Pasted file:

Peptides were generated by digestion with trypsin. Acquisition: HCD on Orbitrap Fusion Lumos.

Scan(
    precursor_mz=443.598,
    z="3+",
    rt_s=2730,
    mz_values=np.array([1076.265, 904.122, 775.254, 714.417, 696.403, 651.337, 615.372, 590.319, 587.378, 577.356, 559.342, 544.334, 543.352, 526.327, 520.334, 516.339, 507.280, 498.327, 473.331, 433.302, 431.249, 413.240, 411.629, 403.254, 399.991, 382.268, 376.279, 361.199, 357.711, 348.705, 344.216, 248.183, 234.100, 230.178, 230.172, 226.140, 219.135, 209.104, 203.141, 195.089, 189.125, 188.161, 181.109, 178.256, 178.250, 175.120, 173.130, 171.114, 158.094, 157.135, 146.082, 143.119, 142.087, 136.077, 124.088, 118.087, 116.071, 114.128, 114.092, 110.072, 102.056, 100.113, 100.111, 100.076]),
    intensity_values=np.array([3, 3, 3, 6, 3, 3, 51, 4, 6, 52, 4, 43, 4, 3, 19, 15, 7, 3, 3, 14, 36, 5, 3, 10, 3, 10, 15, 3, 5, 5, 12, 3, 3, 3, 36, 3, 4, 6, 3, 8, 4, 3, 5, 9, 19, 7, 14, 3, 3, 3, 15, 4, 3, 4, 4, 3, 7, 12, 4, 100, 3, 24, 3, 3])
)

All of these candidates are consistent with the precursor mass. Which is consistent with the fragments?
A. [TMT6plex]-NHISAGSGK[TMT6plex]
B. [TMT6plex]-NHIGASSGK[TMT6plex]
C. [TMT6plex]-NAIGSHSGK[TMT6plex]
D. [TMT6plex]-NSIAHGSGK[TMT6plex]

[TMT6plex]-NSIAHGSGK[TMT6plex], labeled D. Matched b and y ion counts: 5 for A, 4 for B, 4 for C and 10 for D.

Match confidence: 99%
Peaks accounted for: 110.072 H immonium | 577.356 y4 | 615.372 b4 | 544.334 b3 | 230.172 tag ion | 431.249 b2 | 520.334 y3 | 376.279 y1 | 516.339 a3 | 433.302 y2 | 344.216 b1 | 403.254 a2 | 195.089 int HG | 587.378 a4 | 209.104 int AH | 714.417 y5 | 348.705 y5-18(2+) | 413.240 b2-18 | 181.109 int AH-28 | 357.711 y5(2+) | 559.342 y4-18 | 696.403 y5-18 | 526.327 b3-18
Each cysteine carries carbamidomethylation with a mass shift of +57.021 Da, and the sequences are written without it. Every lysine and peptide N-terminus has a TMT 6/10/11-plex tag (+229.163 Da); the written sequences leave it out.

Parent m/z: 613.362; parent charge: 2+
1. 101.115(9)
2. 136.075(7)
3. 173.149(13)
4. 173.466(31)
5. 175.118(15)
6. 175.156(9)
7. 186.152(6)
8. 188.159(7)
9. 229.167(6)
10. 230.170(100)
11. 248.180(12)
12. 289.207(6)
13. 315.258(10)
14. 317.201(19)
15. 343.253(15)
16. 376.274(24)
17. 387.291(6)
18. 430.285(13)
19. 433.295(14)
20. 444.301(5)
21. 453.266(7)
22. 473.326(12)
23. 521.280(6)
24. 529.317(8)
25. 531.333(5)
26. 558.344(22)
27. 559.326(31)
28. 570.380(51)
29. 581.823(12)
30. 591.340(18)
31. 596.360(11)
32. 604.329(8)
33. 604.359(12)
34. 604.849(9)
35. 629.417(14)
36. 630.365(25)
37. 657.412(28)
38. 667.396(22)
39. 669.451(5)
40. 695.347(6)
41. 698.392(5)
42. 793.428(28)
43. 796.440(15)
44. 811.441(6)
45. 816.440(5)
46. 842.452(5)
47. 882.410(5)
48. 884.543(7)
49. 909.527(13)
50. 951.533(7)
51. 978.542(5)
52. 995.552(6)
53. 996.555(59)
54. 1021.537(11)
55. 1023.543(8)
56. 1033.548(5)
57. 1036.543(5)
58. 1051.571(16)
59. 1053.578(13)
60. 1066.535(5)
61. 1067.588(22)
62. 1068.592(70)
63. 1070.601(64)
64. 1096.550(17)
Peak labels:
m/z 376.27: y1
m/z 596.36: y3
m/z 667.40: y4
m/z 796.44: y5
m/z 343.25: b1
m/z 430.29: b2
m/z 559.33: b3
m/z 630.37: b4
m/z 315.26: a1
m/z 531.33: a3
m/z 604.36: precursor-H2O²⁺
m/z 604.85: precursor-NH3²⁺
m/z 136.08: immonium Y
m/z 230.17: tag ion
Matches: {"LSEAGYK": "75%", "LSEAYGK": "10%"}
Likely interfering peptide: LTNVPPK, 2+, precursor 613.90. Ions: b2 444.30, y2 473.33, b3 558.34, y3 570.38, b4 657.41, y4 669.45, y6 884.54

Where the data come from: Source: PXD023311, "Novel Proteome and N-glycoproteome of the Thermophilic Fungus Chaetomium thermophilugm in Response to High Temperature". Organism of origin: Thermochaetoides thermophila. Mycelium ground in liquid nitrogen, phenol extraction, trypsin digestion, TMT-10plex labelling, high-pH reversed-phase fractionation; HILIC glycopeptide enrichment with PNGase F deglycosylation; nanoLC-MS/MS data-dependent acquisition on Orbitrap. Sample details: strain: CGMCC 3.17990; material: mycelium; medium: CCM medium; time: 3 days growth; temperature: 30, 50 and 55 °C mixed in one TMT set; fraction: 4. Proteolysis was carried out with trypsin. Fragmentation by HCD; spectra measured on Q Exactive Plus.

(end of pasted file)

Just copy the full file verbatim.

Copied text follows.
Peptides were generated by digestion with trypsin. Acquisition: HCD on Orbitrap Fusion Lumos.

Scan(
    precursor_mz=443.598,
    z="3+",
    rt_s=2730,
    mz_values=np.array([1076.265, 904.122, 775.254, 714.417, 696.403, 651.337, 615.372, 590.319, 587.378, 577.356, 559.342, 544.334, 543.352, 526.327, 520.334, 516.339, 507.280, 498.327, 473.331, 433.302, 431.249, 413.240, 411.629, 403.254, 399.991, 382.268, 376.279, 361.199, 357.711, 348.705, 344.216, 248.183, 234.100, 230.178, 230.172, 226.140, 219.135, 209.104, 203.141, 195.089, 189.125, 188.161, 181.109, 178.256, 178.250, 175.120, 173.130, 171.114, 158.094, 157.135, 146.082, 143.119, 142.087, 136.077, 124.088, 118.087, 116.071, 114.128, 114.092, 110.072, 102.056, 100.113, 100.111, 100.076]),
    intensity_values=np.array([3, 3, 3, 6, 3, 3, 51, 4, 6, 52, 4, 43, 4, 3, 19, 15, 7, 3, 3, 14, 36, 5, 3, 10, 3, 10, 15, 3, 5, 5, 12, 3, 3, 3, 36, 3, 4, 6, 3, 8, 4, 3, 5, 9, 19, 7, 14, 3, 3, 3, 15, 4, 3, 4, 4, 3, 7, 12, 4, 100, 3, 24, 3, 3])
)

All of these candidates are consistent with the precursor mass. Which is consistent with the fragments?
A. [TMT6plex]-NHISAGSGK[TMT6plex]
B. [TMT6plex]-NHIGASSGK[TMT6plex]
C. [TMT6plex]-NAIGSHSGK[TMT6plex]
D. [TMT6plex]-NSIAHGSGK[TMT6plex]

[TMT6plex]-NSIAHGSGK[TMT6plex], labeled D. Matched b and y ion counts: 5 for A, 4 for B, 4 for C and 10 for D.

Match confidence: 99%
Peaks accounted for: 110.072 H immonium | 577.356 y4 | 615.372 b4 | 544.334 b3 | 230.172 tag ion | 431.249 b2 | 520.334 y3 | 376.279 y1 | 516.339 a3 | 433.302 y2 | 344.216 b1 | 403.254 a2 | 195.089 int HG | 587.378 a4 | 209.104 int AH | 714.417 y5 | 348.705 y5-18(2+) | 413.240 b2-18 | 181.109 int AH-28 | 357.711 y5(2+) | 559.342 y4-18 | 696.403 y5-18 | 526.327 b3-18
Each cysteine carries carbamidomethylation with a mass shift of +57.021 Da, and the sequences are written without it. Every lysine and peptide N-terminus has a TMT 6/10/11-plex tag (+229.163 Da); the written sequences leave it out.

Parent m/z: 613.362; parent charge: 2+
1. 101.115(9)
2. 136.075(7)
3. 173.149(13)
4. 173.466(31)
5. 175.118(15)
6. 175.156(9)
7. 186.152(6)
8. 188.159(7)
9. 229.167(6)
10. 230.170(100)
11. 248.180(12)
12. 289.207(6)
13. 315.258(10)
14. 317.201(19)
15. 343.253(15)
16. 376.274(24)
17. 387.291(6)
18. 430.285(13)
19. 433.295(14)
20. 444.301(5)
21. 453.266(7)
22. 473.326(12)
23. 521.280(6)
24. 529.317(8)
25. 531.333(5)
26. 558.344(22)
27. 559.326(31)
28. 570.380(51)
29. 581.823(12)
30. 591.340(18)
31. 596.360(11)
32. 604.329(8)
33. 604.359(12)
34. 604.849(9)
35. 629.417(14)
36. 630.365(25)
37. 657.412(28)
38. 667.396(22)
39. 669.451(5)
40. 695.347(6)
41. 698.392(5)
42. 793.428(28)
43. 796.440(15)
44. 811.441(6)
45. 816.440(5)
46. 842.452(5)
47. 882.410(5)
48. 884.543(7)
49. 909.527(13)
50. 951.533(7)
51. 978.542(5)
52. 995.552(6)
53. 996.555(59)
54. 1021.537(11)
55. 1023.543(8)
56. 1033.548(5)
57. 1036.543(5)
58. 1051.571(16)
59. 1053.578(13)
60. 1066.535(5)
61. 1067.588(22)
62. 1068.592(70)
63. 1070.601(64)
64. 1096.550(17)
Peak labels:
m/z 376.27: y1
m/z 596.36: y3
m/z 667.40: y4
m/z 796.44: y5
m/z 343.25: b1
m/z 430.29: b2
m/z 559.33: b3
m/z 630.37: b4
m/z 315.26: a1
m/z 531.33: a3
m/z 604.36: precursor-H2O²⁺
m/z 604.85: precursor-NH3²⁺
m/z 136.08: immonium Y
m/z 230.17: tag ion
Matches: {"LSEAGYK": "75%", "LSEAYGK": "10%"}
Likely interfering peptide: LTNVPPK, 2+, precursor 613.90. Ions: b2 444.30, y2 473.33, b3 558.34, y3 570.38, b4 657.41, y4 669.45, y6 884.54

Where the data come from: Source: PXD023311, "Novel Proteome and N-glycoproteome of the Thermophilic Fungus Chaetomium thermophilugm in Response to High Temperature". Organism of origin: Thermochaetoides thermophila. Mycelium ground in liquid nitrogen, phenol extraction, trypsin digestion, TMT-10plex labelling, high-pH reversed-phase fractionation; HILIC glycopeptide enrichment with PNGase F deglycosylation; nanoLC-MS/MS data-dependent acquisition on Orbitrap. Sample details: strain: CGMCC 3.17990; material: mycelium; medium: CCM medium; time: 3 days growth; temperature: 30, 50 and 55 °C mixed in one TMT set; fraction: 4. Proteolysis was carried out with trypsin. Fragmentation by HCD; spectra measured on Q Exactive Plus.